Ministère de l’Environnement, de la Lutte contre les changements climatiques, de la Faune et des Parcs


Environmental regulation that provides an improved framework for managing halocarbons

April 16, 2020 marked the adoption of the Regulation Amending the Regulation respecting halocarbonsThis hyperlink will open in a new window. . The reinforced regulation aims to reduce the release of halocarbons into the air in order to protect the ozone layer and minimize the growth of the greenhouse effect.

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What are halocarbons?

Halocarbons are man-made synthetic halogenated compounds not found in nature. They include the following ozone-depleting substances:

  • Chlorofluorocarbons (CFCs)
  • Hydrochlorofluorocarbons (HCFCs)
  • Bromofluorocarbons, also called halons
  • Methyl chloroform (1,1,1-trichloroethane)
  • Tetrachlolromethane (CCl4)
  • Methyl bromide (CH3Br)

They also include the following replacement products:

  • Hydrofluorocarbons (HFCs)
  • Perfluorocarbons (PFCs)
  • Hydrofluoroolefins (HFOs)
  • Hydrochlorofluoroolefins (HCFOs)

The environmental issues at stake

Halocarbons mainly contribute to depletion of the ozone layer and climate change.

Ozone-depleting products are relatively stable, enabling them to migrate up to the stratosphere. The chlorine and bromine they contain react photochemically with stratospheric ozone and compromise the latter’s regeneration. Ozone-depleting products are among the highest in their capacity to retain heat–thousands of times greater than carbon dioxide (CO2), which is the main greenhouse gas (GHG). In addition, ozone-depleting products have very long life spans. Emitting them amplifies the natural greenhouse effect and, as such, they are a major source of climate change. As an example, the emission of one tonne of ozone-depleting products across the world could equate (depending on their type) to 1,000 tonnes or more of CO2. Ozone-depleting products therefore greatly affect atmospheric temperature, the rain cycle in some areas of the planet, as well as ocean currents. In particular, they impair crop growth.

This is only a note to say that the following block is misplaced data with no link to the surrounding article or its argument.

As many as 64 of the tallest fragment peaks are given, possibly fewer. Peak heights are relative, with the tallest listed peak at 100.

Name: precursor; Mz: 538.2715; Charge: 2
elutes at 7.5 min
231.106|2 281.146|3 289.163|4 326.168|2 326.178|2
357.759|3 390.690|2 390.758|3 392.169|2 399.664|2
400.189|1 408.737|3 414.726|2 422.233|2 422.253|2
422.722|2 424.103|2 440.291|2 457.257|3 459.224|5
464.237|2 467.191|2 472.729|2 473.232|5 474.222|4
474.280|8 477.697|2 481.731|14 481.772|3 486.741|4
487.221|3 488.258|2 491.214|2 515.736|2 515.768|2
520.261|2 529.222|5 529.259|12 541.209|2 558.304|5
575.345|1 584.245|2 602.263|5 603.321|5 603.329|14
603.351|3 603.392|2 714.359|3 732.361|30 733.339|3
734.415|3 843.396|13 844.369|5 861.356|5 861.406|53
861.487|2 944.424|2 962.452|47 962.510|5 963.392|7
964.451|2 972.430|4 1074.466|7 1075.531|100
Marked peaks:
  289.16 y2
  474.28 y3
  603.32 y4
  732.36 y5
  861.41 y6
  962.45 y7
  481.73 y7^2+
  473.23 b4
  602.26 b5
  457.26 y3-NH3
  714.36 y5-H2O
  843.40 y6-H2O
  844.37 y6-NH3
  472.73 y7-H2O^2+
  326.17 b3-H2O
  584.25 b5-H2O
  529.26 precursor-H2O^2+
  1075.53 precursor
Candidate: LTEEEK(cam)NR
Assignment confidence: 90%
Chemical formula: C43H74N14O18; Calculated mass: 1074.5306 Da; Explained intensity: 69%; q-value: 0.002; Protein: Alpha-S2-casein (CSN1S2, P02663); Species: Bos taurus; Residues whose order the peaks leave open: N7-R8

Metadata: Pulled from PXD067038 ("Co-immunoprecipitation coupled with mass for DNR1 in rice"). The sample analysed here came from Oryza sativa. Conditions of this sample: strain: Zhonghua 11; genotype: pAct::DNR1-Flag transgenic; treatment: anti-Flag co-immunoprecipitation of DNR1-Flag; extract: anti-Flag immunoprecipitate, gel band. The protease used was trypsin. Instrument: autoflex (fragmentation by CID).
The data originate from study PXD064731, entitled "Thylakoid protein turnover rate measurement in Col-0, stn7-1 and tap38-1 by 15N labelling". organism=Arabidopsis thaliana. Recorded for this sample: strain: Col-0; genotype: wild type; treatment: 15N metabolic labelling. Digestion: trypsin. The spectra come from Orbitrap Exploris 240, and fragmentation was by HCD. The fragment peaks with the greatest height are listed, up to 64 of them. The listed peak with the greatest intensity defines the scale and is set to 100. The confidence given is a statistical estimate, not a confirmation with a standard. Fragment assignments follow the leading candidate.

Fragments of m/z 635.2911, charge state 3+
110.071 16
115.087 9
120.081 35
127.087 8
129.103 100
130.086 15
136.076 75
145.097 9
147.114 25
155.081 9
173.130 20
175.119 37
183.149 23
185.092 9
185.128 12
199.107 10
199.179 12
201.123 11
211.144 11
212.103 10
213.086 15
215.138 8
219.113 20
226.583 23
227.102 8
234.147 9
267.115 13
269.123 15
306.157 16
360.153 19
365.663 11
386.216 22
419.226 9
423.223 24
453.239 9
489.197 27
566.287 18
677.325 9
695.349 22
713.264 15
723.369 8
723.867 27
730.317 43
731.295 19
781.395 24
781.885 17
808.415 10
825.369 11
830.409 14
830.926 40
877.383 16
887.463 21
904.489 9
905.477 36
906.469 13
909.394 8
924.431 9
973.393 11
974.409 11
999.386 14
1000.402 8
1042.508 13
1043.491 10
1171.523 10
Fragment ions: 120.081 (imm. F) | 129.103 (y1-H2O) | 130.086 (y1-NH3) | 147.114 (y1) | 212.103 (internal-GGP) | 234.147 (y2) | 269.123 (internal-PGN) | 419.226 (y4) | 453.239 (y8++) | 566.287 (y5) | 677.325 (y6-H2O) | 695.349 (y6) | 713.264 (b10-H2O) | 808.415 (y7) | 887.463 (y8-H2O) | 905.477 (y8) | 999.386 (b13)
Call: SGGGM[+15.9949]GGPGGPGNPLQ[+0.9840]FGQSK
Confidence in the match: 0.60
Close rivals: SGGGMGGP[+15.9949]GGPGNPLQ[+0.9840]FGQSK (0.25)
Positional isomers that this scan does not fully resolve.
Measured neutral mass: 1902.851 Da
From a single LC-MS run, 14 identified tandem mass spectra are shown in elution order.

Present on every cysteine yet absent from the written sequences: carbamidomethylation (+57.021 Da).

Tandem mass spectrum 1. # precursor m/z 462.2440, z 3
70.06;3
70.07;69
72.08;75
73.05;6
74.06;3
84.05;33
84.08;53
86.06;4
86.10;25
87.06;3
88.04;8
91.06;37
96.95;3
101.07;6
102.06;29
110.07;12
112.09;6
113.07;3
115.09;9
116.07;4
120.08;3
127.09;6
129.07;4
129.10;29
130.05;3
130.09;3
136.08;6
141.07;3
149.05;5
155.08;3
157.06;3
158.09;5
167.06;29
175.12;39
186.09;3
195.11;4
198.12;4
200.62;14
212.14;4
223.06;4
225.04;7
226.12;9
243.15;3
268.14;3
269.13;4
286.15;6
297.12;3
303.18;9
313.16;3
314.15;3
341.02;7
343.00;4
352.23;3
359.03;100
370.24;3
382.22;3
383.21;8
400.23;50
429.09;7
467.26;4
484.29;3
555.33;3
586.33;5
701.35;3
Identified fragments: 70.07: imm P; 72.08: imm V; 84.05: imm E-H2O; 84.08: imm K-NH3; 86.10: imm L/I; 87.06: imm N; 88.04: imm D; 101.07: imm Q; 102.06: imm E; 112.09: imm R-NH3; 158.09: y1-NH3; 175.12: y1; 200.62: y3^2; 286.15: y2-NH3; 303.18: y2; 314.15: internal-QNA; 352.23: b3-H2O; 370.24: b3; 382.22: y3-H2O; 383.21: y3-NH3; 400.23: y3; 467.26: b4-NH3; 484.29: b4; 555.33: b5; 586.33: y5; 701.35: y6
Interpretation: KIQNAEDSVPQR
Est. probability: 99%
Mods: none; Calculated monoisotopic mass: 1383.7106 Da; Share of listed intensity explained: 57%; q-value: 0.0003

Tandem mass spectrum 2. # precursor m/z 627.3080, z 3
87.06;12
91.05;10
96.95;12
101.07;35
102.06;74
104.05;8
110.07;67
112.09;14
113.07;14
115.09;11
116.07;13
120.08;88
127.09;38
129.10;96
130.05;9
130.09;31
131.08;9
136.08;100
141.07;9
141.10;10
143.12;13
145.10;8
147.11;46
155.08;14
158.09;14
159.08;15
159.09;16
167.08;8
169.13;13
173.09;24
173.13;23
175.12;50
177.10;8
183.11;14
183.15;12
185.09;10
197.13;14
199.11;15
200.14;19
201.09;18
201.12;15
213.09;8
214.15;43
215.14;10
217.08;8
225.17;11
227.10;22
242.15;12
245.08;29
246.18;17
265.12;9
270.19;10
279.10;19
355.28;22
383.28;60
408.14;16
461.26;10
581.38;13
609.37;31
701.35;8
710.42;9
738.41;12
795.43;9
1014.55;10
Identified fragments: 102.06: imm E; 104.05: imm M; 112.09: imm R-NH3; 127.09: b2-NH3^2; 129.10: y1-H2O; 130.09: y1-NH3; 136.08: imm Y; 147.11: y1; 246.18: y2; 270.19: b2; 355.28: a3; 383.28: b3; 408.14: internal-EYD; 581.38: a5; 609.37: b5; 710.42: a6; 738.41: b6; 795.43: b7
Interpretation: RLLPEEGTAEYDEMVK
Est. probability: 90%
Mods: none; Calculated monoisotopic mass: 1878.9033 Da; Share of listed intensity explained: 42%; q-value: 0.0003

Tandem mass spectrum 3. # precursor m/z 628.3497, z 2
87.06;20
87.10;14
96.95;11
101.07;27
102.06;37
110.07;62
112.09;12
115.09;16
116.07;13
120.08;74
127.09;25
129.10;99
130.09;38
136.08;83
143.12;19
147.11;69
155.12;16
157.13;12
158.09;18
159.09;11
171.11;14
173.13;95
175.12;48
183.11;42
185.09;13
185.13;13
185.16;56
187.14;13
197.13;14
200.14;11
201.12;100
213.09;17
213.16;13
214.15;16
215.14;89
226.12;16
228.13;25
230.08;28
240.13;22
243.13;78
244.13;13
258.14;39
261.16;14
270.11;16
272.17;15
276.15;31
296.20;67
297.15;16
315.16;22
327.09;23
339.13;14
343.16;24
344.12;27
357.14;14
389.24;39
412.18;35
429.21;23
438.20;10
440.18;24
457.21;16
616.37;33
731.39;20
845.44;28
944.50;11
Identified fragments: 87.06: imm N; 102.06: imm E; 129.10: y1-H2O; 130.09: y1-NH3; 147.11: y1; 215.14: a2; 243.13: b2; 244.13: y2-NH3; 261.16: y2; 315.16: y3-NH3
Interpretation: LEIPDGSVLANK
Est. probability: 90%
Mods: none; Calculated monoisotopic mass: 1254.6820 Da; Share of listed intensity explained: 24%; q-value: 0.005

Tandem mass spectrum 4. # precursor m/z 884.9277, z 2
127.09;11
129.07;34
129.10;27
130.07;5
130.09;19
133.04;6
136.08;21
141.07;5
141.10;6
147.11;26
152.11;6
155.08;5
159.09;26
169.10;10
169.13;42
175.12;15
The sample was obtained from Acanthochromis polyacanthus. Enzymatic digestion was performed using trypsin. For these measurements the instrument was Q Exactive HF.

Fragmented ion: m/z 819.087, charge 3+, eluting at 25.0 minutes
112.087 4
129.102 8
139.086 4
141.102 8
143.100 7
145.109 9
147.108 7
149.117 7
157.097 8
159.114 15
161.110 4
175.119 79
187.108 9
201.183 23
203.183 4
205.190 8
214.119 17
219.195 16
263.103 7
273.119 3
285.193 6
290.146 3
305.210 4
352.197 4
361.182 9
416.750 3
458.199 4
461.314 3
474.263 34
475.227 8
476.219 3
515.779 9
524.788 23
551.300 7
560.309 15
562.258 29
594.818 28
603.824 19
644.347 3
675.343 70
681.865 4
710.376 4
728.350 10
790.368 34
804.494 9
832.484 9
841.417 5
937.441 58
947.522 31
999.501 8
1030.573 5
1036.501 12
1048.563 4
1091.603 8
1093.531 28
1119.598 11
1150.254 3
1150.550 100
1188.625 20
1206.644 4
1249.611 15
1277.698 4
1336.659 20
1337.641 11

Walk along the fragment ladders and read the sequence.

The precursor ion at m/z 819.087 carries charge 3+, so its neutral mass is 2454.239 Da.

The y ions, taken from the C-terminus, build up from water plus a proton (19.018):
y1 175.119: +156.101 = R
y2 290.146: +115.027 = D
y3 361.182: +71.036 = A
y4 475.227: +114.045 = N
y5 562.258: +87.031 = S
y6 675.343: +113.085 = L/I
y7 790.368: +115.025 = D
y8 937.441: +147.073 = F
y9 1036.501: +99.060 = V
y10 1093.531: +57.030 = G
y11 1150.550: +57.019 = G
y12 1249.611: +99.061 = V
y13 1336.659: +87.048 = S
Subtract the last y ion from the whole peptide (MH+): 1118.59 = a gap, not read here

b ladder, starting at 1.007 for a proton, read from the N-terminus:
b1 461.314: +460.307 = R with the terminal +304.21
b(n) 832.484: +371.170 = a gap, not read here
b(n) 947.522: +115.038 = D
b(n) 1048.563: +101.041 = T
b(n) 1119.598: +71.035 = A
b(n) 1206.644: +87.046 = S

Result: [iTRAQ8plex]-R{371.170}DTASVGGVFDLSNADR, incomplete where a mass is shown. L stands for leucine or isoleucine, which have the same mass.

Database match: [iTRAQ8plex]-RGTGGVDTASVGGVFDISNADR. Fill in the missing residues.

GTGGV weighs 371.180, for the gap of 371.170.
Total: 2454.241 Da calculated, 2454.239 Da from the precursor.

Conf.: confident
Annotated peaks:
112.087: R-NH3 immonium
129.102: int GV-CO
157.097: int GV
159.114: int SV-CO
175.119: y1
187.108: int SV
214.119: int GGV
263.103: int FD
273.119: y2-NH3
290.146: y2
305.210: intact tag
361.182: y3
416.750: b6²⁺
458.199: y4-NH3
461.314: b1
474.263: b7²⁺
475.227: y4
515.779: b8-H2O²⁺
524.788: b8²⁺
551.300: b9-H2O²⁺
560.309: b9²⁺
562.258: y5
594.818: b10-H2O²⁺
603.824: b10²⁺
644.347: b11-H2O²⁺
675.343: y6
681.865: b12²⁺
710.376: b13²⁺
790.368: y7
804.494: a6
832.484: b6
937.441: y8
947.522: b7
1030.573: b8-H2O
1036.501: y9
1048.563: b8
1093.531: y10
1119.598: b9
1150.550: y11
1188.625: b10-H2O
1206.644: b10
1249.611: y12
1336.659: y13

Replacements for ozone-depleting products like HFCs and PFCs have no effect on the ozone layer. However, they are greenhouse gases and some have a very high potential for global warming. This is why both are targeted in the Kyoto Protocol. The following table illustrates the ozone-depleting and global warming potentials of the most common halocarbons in use. The Regulation includes a non-exhaustive list.

Ozone-depleting and global warming potential of the principal halocarbons

Product family Product name Ozone-depleting
Global warming
CFCs R-12 1 10,900
R-11 1 4,750
R-115 0.6 7,370
Halons R-12B1 3 1,890
R-13B1 10 7,140
HCFCs R-123 0.02 77
R-124 0.022 609
R-142b 0.065 2,310
R-22 0.055 1,810
HFCs R-125 0 3,500
R-134a 0 1,430
R-143a 0 4,470
R-152a 0 124
R-227ea 0 3,220
R-23 0 14,800
R-245fa 0 1,030
R-32 0 675
HFOs R-1234yf 0 4
PFCs R-116 0 12,200
R-14 0 7,390
R-218 0 8,830
R-318c 0 10,300

(1) Compared to CFC-11, whose potential is defined as 1
(2) Compared to CO2, whose potential is defined as 1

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Where are halocarbons used?

Halocarbons are mainly used in the following sectors:

  • Refrigeration and air conditioning
  • Plastic foam manufacturing
  • Fire protection
  • Solvent manufacturing
  • Aerosol manufacturing

The measures set out in the Regulation respecting halocarbons mainly target the first three of the above sectors.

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The principal halocarbon regulatory framework measures

Taken together, the provisions of the Regulation respecting halocarbons enable improved halocarbon management in Québec. Specifically, the Regulation:

  • Oversees all ozone-depleting substances targeted by the Montréal Protocol and their replacement products, i.e. hydrofluorocarbons (HFCs), perfluorocarbons (PFCs), hydrochlorofluoroolefins (HCFOs) and hydrofluoroolefins (HFO)
  • Bans all use of chlorofluorocarbons (CFCs) and halons throughout Québec
  • Prohibits the installation of refrigeration and air conditioning equipment that use hydrochlorofluorocarbons (HCFCs)
  • Progressively prohibits installing refrigeration equipment that uses any halocarbon with elevated global warming potential
  • Makes mandatory the recovery or confinement of all halocarbons in refrigeration and air conditioning installations, as well as in fire extinction systems (both fixed or portable) during repairs
  • Compels wholesalers and distributors to accept used halocarbons brought to their sales locations by clients unable to process or reuse recovered substances
  • Requires gaseous refrigerants to be sold in rechargeable pressurized containers
  • Makes it mandatory for all users of halocarbons to be environmentally qualified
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